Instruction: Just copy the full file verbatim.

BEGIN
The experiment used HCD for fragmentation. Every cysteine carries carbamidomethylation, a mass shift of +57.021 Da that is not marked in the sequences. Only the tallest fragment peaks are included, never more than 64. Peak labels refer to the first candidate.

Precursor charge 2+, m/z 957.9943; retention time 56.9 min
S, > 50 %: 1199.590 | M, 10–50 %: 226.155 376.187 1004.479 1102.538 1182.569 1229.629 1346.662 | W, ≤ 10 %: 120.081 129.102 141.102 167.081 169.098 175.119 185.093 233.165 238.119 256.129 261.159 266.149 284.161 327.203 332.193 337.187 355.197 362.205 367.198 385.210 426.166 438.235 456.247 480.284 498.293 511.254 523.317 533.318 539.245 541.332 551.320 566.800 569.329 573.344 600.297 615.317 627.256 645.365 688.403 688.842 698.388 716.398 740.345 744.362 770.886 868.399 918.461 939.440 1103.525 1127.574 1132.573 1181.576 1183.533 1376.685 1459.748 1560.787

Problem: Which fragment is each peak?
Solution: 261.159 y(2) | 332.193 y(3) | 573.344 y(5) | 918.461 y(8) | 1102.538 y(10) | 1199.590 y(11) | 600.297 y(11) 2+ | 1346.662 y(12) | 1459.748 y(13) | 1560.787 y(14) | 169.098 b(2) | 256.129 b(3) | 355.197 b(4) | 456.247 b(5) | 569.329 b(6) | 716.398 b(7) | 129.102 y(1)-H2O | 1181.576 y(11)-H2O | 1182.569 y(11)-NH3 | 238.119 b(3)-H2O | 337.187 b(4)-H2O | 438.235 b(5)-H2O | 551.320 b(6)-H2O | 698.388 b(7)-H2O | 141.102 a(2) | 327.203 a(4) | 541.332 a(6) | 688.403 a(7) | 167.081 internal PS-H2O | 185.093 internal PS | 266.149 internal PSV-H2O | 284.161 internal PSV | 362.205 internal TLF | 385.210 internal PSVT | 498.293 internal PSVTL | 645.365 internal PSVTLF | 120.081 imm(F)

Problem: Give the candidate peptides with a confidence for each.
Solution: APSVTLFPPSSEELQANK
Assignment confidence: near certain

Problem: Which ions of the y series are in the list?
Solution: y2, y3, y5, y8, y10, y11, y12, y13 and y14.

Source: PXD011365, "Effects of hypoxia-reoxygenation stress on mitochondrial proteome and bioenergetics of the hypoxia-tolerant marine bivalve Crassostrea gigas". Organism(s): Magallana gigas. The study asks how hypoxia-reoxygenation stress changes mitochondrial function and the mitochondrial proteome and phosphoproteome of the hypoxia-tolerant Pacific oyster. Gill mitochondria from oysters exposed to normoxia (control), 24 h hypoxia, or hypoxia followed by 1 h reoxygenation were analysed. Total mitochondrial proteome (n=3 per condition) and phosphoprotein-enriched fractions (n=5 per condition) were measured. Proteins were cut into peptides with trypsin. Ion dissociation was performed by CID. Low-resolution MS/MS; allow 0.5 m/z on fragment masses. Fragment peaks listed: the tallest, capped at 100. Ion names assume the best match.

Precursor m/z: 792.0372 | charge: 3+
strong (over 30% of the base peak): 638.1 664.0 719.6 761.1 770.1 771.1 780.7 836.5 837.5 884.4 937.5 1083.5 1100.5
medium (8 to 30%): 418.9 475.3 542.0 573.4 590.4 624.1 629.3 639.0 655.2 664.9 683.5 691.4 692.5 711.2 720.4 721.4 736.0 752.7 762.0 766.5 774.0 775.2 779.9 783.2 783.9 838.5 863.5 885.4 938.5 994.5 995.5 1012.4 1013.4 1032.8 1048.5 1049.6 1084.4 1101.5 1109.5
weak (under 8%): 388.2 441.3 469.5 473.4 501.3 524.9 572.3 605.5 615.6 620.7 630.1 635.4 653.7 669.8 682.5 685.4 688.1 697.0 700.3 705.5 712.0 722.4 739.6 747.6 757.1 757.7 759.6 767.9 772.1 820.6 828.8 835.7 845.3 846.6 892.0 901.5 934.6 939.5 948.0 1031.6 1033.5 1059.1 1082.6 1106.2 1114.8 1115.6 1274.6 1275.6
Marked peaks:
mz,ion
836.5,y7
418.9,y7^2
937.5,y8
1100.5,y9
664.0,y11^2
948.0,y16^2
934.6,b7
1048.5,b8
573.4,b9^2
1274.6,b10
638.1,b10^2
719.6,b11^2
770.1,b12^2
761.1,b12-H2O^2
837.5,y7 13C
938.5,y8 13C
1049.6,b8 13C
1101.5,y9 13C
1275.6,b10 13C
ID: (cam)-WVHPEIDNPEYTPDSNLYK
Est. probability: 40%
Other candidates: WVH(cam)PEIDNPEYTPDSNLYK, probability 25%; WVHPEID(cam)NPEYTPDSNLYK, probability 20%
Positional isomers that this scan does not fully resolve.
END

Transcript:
The experiment used HCD for fragmentation. Every cysteine carries carbamidomethylation, a mass shift of +57.021 Da that is not marked in the sequences. Only the tallest fragment peaks are included, never more than 64. Peak labels refer to the first candidate.

Precursor charge 2+, m/z 957.9943; retention time 56.9 min
S, > 50 %: 1199.590 | M, 10–50 %: 226.155 376.187 1004.479 1102.538 1182.569 1229.629 1346.662 | W, ≤ 10 %: 120.081 129.102 141.102 167.081 169.098 175.119 185.093 233.165 238.119 256.129 261.159 266.149 284.161 327.203 332.193 337.187 355.197 362.205 367.198 385.210 426.166 438.235 456.247 480.284 498.293 511.254 523.317 533.318 539.245 541.332 551.320 566.800 569.329 573.344 600.297 615.317 627.256 645.365 688.403 688.842 698.388 716.398 740.345 744.362 770.886 868.399 918.461 939.440 1103.525 1127.574 1132.573 1181.576 1183.533 1376.685 1459.748 1560.787

Problem: Which fragment is each peak?
Solution: 261.159 y(2) | 332.193 y(3) | 573.344 y(5) | 918.461 y(8) | 1102.538 y(10) | 1199.590 y(11) | 600.297 y(11) 2+ | 1346.662 y(12) | 1459.748 y(13) | 1560.787 y(14) | 169.098 b(2) | 256.129 b(3) | 355.197 b(4) | 456.247 b(5) | 569.329 b(6) | 716.398 b(7) | 129.102 y(1)-H2O | 1181.576 y(11)-H2O | 1182.569 y(11)-NH3 | 238.119 b(3)-H2O | 337.187 b(4)-H2O | 438.235 b(5)-H2O | 551.320 b(6)-H2O | 698.388 b(7)-H2O | 141.102 a(2) | 327.203 a(4) | 541.332 a(6) | 688.403 a(7) | 167.081 internal PS-H2O | 185.093 internal PS | 266.149 internal PSV-H2O | 284.161 internal PSV | 362.205 internal TLF | 385.210 internal PSVT | 498.293 internal PSVTL | 645.365 internal PSVTLF | 120.081 imm(F)

Problem: Give the candidate peptides with a confidence for each.
Solution: APSVTLFPPSSEELQANK
Assignment confidence: near certain

Problem: Which ions of the y series are in the list?
Solution: y2, y3, y5, y8, y10, y11, y12, y13 and y14.

Source: PXD011365, "Effects of hypoxia-reoxygenation stress on mitochondrial proteome and bioenergetics of the hypoxia-tolerant marine bivalve Crassostrea gigas". Organism(s): Magallana gigas. The study asks how hypoxia-reoxygenation stress changes mitochondrial function and the mitochondrial proteome and phosphoproteome of the hypoxia-tolerant Pacific oyster. Gill mitochondria from oysters exposed to normoxia (control), 24 h hypoxia, or hypoxia followed by 1 h reoxygenation were analysed. Total mitochondrial proteome (n=3 per condition) and phosphoprotein-enriched fractions (n=5 per condition) were measured. Proteins were cut into peptides with trypsin. Ion dissociation was performed by CID. Low-resolution MS/MS; allow 0.5 m/z on fragment masses. Fragment peaks listed: the tallest, capped at 100. Ion names assume the best match.

Precursor m/z: 792.0372 | charge: 3+
strong (over 30% of the base peak): 638.1 664.0 719.6 761.1 770.1 771.1 780.7 836.5 837.5 884.4 937.5 1083.5 1100.5
medium (8 to 30%): 418.9 475.3 542.0 573.4 590.4 624.1 629.3 639.0 655.2 664.9 683.5 691.4 692.5 711.2 720.4 721.4 736.0 752.7 762.0 766.5 774.0 775.2 779.9 783.2 783.9 838.5 863.5 885.4 938.5 994.5 995.5 1012.4 1013.4 1032.8 1048.5 1049.6 1084.4 1101.5 1109.5
weak (under 8%): 388.2 441.3 469.5 473.4 501.3 524.9 572.3 605.5 615.6 620.7 630.1 635.4 653.7 669.8 682.5 685.4 688.1 697.0 700.3 705.5 712.0 722.4 739.6 747.6 757.1 757.7 759.6 767.9 772.1 820.6 828.8 835.7 845.3 846.6 892.0 901.5 934.6 939.5 948.0 1031.6 1033.5 1059.1 1082.6 1106.2 1114.8 1115.6 1274.6 1275.6
Marked peaks:
mz,ion
836.5,y7
418.9,y7^2
937.5,y8
1100.5,y9
664.0,y11^2
948.0,y16^2
934.6,b7
1048.5,b8
573.4,b9^2
1274.6,b10
638.1,b10^2
719.6,b11^2
770.1,b12^2
761.1,b12-H2O^2
837.5,y7 13C
938.5,y8 13C
1049.6,b8 13C
1101.5,y9 13C
1275.6,b10 13C
ID: (cam)-WVHPEIDNPEYTPDSNLYK
Est. probability: 40%
Other candidates: WVH(cam)PEIDNPEYTPDSNLYK, probability 25%; WVHPEID(cam)NPEYTPDSNLYK, probability 20%
Positional isomers that this scan does not fully resolve.